Corporate governance involves setting appropriate strategic aims for Experian, providing the leadership and resources to put them into effect, while striking the right balance between risk and long-term value creation for all of our stakeholders.
As we continue to successfully develop our growth strategy with a view to maintaining the performance of recent years, the Board is mindful of its role and the important role that corporate governance plays in that development. The ongoing pressures in the global economy, among other factors, have served to heighten the ongoing commitment of the Board to good governance, and the Board’s view remains that the right processes and people are in place at Experian to support that development. These processes and people allow for first class governance without overly restricting the innovation and entrepreneurship that has served Experian so well.
UK Corporate Governance Code
It is the Board’s view that the Company has been compliant with the provisions of the UK Corporate Governance Code, published by the UK Financial Reporting Council in 2010, throughout the year ended 31 March 2013. Additionally, the Company has chosen to comply voluntarily with certain of the changes to the UK Corporate Governance Code announced by the UK Financial Reporting Council in September 2012. A detailed corporate governance report can be found in our Annual Report 2013.
The Board currently comprises the Chairman, three executive directors and eight independent non-executive directors, including a Deputy Chairman. You will find biographical details of all the directors, including details of their skills and experience in our Annual Report 2013.
What is the role of the Board?
The Board sets the strategic direction of Experian and ensures that the necessary financial and human resources are in place to achieve the goals. In January each year, senior management presents the proposed strategy to the Board for the following financial year. This provides an opportunity for the Board to critically review the proposed strategy with management and, at the January Board meeting, consider the strategy for approval. The budget discussions in March are essential for ensuring that the right resources are in place to deliver the agreed strategy, and include detailed focus on both regional and global business line budgets.
The Board also monitors management and financial performance against the Group’s goals. To enable them to do this, operational and financial updates are provided at every Board meeting and financial updates are provided between meetings. The Board also receives post-investment reviews on an agreed timeline for any acquisitions and/or organic investments that it has previously approved.
It is not possible, or correct, for the Board to be involved with the day-to-day management of the Group’s activities, but it is accountable to shareholders for delivering financial performance and long-term shareholder value. To achieve this, the Board has put in place a framework of controls which enable risk to be appraised and managed effectively through clear and robust procedures and delegated authorities. In addition, there are certain key activities that it has reserved to itself for decision. Examples include:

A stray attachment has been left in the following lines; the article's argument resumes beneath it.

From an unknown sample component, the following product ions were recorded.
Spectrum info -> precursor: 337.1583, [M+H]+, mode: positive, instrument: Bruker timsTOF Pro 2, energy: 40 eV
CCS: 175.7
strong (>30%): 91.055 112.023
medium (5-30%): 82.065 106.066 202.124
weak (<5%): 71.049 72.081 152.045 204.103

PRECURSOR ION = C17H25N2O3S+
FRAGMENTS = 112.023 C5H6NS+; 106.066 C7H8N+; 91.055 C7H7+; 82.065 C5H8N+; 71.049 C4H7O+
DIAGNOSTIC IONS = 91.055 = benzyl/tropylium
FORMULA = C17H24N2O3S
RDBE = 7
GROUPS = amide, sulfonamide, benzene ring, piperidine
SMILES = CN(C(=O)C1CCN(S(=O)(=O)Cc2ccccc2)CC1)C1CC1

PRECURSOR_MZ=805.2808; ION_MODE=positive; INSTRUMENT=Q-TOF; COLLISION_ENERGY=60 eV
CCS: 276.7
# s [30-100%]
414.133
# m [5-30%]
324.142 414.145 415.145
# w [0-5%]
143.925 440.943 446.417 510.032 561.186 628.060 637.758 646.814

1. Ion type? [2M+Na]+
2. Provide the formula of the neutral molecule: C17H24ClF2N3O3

Strategy and management – approval and oversight of Experian’s long-term objectives and commercial strategy, ensuring that the necessary financial and human resources are in place to meet the objectives.
Management oversight – review of operating, financial and risk performance.
Regulatory/statutory activity – including approval of the Group’s results, key stakeholder documents and dividends.
Finance/treasury – approval of the framework for the Group’s finance, banking and capital structure arrangements.
Appointments – approval, upon the recommendation of the Nomination and Corporate Governance Committee, of the appointment of new directors.
Approval of Group policies – including, for example, an anti-corruption policy, a gifts and hospitality policy, a global code of conduct and a global compliance policy.
Chairman and Chief Executive Officer
There is a clear separation of the roles of the Chairman and the Chief Executive Officer which is set down in writing. The Chairman’s primary role is the running of the Board, while the Chief Executive Officer’s primary role is the running of the Group’s businesses and the development and implementation of strategy.
Senior Independent Director
The Senior Independent Director is the Deputy Chairman, Sir Alan Rudge. In this role, Sir Alan is available to meet shareholders who have concerns that cannot be resolved through discussion with the Chairman, the Chief Executive Officer or the Chief Financial Officer, or where such contact is inappropriate.
Board committee reports
The principal Board committees are the Nomination and Corporate Governance Committee, the Remuneration Committee and the Audit Committee. The committees operate within defined terms of reference which cover the authority delegated to them by the Board, and details of their membership and terms of reference can be found in the Board committees section of the website.